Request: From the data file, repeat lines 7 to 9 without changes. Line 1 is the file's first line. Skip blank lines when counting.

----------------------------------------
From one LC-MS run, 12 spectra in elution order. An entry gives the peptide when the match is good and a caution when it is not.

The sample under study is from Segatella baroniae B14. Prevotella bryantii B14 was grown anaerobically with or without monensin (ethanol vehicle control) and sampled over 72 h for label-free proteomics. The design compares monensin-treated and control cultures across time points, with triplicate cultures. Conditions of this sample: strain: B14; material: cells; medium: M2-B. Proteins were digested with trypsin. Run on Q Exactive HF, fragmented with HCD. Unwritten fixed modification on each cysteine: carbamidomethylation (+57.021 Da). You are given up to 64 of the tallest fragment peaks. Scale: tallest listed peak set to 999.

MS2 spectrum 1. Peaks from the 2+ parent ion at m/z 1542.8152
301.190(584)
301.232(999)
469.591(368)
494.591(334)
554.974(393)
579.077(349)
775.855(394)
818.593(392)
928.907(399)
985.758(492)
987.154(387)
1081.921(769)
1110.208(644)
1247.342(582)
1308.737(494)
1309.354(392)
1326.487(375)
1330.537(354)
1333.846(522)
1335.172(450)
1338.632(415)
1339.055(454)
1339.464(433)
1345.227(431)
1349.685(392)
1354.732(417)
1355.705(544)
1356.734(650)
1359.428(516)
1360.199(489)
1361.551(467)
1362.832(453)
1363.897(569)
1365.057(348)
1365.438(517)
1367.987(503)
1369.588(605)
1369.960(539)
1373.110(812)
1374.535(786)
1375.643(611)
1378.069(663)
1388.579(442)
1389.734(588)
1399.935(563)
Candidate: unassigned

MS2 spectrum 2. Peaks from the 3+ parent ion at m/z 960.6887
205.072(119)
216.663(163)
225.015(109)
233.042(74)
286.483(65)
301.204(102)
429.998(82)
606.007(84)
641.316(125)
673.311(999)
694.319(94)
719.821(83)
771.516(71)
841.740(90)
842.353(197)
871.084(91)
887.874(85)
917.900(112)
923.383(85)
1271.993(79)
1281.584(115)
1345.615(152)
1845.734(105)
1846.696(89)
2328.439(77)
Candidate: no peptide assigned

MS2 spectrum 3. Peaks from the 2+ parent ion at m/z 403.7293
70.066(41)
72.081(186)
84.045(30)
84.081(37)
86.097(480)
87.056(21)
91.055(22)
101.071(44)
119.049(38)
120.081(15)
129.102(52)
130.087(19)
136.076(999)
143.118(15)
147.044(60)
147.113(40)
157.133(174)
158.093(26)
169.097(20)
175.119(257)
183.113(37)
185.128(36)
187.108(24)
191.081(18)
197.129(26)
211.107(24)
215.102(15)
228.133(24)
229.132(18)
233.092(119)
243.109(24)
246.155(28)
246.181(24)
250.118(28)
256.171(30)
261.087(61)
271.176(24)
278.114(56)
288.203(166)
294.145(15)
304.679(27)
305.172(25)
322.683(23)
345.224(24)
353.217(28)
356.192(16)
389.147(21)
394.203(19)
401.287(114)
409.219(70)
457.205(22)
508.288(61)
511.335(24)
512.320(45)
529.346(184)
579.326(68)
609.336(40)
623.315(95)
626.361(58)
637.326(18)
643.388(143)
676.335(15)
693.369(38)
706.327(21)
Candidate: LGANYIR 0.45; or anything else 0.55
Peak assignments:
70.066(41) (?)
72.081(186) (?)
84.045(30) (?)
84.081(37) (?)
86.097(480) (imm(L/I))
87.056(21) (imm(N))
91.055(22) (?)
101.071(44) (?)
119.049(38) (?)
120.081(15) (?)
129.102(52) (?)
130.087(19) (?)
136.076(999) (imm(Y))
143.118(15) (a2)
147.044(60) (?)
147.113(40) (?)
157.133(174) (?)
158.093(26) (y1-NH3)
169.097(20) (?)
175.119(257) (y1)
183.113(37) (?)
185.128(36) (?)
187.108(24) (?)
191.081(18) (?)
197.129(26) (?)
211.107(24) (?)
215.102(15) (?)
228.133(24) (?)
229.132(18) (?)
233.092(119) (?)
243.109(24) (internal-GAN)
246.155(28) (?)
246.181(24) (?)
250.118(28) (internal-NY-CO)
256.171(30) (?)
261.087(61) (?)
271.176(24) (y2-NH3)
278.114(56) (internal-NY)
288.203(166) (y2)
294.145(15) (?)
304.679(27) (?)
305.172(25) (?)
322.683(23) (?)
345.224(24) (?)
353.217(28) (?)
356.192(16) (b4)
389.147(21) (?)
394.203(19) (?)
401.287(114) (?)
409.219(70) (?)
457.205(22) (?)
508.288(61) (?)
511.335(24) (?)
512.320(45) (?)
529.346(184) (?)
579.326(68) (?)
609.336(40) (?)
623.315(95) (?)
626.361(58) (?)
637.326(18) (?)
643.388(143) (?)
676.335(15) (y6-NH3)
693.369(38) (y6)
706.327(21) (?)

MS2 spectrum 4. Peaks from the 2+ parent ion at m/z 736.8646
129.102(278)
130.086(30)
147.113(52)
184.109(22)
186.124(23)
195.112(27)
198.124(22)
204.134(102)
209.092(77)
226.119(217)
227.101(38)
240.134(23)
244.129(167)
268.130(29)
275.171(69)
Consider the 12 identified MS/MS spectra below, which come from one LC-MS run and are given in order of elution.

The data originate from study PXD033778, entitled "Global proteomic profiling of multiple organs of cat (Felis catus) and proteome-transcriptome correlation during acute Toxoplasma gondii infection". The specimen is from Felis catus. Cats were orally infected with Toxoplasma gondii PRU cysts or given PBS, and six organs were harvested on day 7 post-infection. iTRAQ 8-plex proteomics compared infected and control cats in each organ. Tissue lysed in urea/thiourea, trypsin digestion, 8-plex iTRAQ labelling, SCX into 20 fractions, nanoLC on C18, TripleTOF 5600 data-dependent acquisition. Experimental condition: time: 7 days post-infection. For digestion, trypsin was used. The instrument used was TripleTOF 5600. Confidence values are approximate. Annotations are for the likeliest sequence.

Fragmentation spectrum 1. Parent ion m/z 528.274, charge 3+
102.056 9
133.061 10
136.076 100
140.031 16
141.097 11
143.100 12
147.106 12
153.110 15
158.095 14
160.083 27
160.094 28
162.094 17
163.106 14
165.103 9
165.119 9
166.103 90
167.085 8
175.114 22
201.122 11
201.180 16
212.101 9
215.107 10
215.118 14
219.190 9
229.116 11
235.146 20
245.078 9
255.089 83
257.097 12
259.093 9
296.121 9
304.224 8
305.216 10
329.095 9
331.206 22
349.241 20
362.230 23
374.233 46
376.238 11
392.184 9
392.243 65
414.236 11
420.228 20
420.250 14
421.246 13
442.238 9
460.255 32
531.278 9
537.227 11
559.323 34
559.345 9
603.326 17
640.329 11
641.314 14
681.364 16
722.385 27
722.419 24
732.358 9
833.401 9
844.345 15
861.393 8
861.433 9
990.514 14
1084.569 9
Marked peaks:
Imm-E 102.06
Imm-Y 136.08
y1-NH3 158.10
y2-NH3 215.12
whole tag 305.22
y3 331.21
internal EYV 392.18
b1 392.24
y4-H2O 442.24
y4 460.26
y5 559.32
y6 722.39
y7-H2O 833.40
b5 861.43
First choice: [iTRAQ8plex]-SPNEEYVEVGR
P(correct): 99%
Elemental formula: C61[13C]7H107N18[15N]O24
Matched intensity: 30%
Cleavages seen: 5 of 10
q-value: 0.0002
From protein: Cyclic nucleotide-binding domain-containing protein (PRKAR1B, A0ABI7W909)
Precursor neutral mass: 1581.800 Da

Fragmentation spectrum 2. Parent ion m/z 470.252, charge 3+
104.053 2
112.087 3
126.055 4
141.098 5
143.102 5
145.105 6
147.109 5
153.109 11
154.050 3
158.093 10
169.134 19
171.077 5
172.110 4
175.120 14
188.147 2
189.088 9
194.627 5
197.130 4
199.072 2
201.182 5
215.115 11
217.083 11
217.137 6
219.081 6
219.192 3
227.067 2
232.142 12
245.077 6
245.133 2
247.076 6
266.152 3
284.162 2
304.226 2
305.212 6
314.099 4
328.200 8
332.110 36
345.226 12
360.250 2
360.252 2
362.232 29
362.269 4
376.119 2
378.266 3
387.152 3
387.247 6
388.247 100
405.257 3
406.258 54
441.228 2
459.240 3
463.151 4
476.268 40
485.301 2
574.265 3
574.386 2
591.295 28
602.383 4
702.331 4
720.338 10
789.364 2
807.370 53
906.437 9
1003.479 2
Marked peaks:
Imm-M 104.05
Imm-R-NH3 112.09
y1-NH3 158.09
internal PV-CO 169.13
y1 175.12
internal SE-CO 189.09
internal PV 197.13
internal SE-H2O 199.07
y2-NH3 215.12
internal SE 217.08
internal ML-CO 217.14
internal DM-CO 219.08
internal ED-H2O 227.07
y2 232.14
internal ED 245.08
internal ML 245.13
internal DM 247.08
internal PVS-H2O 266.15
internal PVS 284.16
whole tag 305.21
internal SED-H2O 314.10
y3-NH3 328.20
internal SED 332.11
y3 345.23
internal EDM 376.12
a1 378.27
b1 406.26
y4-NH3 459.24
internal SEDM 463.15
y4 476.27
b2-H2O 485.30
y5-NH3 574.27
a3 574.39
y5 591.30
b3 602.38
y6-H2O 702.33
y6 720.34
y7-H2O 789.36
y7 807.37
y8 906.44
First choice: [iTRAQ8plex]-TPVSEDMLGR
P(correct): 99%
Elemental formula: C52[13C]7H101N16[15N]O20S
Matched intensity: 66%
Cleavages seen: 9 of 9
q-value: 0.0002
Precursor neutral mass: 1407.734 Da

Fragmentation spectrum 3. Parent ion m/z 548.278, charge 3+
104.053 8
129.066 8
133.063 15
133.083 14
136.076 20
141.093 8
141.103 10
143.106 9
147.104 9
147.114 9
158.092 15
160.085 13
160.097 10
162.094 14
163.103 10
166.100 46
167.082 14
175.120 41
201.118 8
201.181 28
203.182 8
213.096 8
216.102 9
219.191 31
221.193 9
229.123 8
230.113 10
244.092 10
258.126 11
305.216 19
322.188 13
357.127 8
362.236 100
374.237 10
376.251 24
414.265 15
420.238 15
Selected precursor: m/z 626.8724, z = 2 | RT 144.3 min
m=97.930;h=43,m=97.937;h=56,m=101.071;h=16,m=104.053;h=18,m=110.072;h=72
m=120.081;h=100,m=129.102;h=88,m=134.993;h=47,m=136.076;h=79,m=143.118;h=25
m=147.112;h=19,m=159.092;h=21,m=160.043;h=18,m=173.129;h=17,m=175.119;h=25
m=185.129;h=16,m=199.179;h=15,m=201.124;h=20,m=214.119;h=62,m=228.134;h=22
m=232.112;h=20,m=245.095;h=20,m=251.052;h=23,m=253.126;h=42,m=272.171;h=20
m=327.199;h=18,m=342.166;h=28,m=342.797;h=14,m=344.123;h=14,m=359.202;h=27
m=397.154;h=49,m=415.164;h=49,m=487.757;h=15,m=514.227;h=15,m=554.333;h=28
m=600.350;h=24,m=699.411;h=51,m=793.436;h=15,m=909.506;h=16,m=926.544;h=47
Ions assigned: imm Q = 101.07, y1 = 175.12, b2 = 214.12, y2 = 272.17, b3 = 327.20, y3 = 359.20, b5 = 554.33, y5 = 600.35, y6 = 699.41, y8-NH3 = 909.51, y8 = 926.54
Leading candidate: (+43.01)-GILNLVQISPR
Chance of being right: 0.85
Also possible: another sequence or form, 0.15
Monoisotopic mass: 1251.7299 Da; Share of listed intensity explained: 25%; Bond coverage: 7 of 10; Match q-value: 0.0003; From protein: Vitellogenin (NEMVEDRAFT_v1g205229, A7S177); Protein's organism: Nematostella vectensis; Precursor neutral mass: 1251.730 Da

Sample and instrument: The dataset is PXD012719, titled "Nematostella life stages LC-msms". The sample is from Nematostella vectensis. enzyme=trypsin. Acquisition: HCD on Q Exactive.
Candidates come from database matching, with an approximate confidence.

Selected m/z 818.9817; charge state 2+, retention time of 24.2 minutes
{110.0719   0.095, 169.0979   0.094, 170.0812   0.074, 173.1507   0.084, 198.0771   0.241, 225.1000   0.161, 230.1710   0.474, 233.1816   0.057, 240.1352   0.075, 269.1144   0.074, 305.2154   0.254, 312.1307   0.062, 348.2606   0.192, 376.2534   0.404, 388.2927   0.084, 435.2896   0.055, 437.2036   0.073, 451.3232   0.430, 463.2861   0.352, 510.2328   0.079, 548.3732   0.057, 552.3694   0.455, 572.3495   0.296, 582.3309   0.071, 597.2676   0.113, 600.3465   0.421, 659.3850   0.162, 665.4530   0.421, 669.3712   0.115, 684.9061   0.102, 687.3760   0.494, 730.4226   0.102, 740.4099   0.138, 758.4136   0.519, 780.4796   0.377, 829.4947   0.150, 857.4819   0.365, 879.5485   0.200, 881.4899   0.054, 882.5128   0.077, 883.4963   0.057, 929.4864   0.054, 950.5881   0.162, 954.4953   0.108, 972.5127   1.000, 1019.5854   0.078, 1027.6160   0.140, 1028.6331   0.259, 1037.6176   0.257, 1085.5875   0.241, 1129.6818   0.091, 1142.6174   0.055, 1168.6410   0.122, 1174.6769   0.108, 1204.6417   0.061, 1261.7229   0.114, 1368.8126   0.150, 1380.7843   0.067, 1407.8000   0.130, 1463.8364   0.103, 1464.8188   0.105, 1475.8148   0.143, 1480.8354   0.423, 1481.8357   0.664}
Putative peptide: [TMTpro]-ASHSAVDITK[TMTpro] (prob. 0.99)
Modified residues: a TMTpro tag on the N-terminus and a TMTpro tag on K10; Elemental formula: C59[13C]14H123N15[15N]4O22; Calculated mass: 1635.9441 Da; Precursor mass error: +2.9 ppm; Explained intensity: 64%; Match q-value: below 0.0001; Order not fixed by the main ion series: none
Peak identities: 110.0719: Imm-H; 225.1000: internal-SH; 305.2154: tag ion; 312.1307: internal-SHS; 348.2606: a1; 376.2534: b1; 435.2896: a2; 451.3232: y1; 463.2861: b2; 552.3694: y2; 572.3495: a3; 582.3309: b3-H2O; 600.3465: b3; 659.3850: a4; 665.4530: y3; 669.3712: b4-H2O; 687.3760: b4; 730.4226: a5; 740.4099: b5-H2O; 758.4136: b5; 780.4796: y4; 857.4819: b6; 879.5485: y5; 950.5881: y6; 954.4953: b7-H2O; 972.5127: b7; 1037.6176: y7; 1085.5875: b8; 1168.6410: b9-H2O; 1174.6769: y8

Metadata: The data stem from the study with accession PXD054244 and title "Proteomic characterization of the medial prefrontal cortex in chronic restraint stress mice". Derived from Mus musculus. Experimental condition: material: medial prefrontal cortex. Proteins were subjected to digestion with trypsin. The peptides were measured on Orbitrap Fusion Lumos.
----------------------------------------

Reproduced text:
494.591(334)
554.974(393)
579.077(349)